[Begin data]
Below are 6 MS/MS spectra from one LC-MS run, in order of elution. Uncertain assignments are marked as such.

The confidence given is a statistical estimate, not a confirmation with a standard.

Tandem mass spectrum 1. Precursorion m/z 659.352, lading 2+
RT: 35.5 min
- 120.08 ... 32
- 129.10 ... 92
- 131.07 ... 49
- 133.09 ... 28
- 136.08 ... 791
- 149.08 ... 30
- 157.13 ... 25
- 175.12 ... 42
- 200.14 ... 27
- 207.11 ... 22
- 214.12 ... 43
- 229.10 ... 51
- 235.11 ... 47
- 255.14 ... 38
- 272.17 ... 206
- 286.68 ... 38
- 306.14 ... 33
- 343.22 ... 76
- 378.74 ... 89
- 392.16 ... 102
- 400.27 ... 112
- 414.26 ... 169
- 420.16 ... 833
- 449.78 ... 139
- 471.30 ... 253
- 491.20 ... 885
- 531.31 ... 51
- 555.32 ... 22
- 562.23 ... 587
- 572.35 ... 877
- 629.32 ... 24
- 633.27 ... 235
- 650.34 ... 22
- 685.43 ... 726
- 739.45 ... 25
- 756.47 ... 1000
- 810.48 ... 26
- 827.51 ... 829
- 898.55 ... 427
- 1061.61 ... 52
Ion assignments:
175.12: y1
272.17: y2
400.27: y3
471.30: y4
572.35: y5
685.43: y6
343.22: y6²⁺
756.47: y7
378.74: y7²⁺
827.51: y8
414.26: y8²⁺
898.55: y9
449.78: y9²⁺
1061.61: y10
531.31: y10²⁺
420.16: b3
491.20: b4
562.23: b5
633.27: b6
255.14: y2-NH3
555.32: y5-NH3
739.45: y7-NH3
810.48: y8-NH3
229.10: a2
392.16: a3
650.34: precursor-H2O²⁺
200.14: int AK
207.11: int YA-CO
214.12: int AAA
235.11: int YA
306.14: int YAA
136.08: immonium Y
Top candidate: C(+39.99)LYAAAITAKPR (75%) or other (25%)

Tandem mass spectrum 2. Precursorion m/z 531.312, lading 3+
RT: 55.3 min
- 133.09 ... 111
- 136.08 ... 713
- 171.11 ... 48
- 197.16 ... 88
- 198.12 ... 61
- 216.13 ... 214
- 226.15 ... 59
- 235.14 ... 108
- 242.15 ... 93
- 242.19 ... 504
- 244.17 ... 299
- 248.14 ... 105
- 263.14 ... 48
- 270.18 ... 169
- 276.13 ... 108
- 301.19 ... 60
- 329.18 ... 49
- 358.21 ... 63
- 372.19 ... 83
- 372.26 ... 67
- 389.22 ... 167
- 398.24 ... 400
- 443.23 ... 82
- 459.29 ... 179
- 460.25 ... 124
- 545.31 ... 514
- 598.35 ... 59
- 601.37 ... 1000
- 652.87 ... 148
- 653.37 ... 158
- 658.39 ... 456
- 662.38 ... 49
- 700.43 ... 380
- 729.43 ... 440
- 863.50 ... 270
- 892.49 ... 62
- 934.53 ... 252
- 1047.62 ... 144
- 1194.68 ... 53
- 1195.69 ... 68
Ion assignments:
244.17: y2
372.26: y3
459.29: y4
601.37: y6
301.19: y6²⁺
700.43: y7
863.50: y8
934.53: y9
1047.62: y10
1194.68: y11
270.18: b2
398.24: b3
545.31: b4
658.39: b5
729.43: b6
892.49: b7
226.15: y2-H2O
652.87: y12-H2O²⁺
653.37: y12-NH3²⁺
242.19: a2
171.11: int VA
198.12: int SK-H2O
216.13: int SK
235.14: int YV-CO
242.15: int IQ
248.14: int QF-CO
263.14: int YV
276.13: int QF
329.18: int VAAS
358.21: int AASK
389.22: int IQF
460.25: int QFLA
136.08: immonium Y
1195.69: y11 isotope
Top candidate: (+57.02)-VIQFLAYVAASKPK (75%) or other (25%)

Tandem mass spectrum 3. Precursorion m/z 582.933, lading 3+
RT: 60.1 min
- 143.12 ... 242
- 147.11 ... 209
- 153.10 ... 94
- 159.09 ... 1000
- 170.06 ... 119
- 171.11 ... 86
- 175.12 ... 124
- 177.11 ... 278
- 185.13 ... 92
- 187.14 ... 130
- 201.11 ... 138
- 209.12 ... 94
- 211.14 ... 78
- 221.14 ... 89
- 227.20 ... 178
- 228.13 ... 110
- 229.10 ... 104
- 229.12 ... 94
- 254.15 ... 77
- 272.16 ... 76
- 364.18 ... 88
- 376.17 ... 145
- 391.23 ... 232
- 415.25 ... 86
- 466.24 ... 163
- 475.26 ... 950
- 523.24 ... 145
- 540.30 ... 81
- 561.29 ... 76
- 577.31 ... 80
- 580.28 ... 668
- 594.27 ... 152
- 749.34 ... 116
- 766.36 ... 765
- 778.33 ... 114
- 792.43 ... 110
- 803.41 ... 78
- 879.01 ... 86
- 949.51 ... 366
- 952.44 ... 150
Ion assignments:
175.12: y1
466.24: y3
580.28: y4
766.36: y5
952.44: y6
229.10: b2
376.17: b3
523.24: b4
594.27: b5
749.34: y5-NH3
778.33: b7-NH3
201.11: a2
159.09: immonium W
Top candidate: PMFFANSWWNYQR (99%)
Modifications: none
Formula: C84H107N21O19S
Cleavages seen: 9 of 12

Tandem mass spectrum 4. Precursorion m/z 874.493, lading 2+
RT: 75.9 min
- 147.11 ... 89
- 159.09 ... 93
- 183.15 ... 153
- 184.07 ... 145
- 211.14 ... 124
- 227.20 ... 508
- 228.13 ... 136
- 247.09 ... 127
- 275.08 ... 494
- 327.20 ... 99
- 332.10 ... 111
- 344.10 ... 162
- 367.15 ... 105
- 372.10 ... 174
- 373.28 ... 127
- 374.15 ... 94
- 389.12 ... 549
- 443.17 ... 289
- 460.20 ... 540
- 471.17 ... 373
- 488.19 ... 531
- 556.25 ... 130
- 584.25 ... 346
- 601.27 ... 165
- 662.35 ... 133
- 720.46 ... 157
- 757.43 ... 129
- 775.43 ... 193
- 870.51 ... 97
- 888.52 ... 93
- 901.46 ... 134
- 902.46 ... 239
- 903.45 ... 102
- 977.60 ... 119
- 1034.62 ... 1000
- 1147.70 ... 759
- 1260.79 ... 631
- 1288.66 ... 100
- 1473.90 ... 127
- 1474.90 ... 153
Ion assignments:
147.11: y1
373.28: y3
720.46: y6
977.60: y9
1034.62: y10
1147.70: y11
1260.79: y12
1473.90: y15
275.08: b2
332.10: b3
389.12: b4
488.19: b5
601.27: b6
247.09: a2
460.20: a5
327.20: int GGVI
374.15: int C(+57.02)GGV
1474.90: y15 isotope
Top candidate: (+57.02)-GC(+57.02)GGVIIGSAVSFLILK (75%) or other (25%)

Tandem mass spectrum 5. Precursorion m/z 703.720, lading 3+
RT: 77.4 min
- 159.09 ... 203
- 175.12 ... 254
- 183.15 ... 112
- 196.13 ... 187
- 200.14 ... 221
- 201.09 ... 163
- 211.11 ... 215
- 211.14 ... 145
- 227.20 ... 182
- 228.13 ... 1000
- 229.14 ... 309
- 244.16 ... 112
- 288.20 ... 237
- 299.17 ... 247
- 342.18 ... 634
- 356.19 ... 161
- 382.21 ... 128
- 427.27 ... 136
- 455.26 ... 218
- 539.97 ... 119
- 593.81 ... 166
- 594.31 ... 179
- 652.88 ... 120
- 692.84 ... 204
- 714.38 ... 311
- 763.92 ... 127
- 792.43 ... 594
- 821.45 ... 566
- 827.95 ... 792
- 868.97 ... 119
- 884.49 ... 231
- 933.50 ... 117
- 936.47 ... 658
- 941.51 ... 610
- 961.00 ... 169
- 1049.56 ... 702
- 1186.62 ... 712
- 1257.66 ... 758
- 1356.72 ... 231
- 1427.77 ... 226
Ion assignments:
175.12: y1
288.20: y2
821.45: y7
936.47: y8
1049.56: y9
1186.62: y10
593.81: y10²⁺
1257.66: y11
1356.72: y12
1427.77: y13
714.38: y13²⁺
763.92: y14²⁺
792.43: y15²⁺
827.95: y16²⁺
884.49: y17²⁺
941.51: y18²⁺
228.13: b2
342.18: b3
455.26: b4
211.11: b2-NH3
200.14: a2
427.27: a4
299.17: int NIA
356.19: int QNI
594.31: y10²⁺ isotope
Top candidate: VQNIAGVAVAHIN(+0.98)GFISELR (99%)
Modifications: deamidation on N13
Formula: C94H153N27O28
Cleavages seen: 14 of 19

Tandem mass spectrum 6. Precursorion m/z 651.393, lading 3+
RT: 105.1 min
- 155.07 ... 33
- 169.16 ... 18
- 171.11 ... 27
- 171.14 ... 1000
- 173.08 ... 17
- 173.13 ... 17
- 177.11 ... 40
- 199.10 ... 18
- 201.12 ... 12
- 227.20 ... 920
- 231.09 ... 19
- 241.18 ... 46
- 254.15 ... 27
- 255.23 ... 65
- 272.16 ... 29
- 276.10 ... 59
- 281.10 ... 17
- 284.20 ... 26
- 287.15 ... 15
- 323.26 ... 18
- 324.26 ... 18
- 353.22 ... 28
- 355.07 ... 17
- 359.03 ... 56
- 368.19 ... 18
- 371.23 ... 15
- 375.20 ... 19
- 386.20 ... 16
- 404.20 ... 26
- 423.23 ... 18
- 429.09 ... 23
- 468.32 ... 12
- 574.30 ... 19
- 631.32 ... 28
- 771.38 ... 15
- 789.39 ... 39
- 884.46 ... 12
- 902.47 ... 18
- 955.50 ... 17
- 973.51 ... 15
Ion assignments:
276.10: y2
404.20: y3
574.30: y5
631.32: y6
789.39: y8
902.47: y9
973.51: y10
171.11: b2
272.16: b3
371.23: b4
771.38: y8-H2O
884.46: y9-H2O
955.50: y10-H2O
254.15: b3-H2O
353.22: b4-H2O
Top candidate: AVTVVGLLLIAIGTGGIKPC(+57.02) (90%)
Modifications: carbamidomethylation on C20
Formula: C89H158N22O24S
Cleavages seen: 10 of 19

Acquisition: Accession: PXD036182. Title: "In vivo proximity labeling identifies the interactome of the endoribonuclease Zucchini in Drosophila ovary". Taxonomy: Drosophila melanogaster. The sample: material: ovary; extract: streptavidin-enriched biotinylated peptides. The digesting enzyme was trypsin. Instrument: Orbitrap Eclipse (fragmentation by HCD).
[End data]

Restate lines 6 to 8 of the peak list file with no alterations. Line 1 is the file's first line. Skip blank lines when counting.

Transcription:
- 129.10 ... 92
- 131.07 ... 49
- 133.09 ... 28